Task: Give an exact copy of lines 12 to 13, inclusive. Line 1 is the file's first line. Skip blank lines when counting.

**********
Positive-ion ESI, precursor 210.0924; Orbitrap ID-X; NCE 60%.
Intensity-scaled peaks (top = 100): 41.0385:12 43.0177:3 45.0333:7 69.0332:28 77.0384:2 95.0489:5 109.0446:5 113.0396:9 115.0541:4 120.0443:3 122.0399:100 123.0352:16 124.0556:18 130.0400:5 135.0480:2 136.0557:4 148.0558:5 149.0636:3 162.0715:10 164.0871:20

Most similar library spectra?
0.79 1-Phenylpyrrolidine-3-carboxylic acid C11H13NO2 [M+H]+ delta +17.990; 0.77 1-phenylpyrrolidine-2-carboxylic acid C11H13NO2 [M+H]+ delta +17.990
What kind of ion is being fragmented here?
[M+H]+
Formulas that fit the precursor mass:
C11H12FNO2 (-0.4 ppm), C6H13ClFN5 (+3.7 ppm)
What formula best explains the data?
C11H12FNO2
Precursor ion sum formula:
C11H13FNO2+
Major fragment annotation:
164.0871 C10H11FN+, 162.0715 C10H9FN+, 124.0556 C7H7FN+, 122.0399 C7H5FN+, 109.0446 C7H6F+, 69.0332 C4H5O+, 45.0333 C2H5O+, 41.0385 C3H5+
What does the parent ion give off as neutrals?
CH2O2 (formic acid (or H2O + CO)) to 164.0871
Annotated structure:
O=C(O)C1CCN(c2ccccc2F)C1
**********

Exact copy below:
C11H13FNO2+
Major fragment annotation: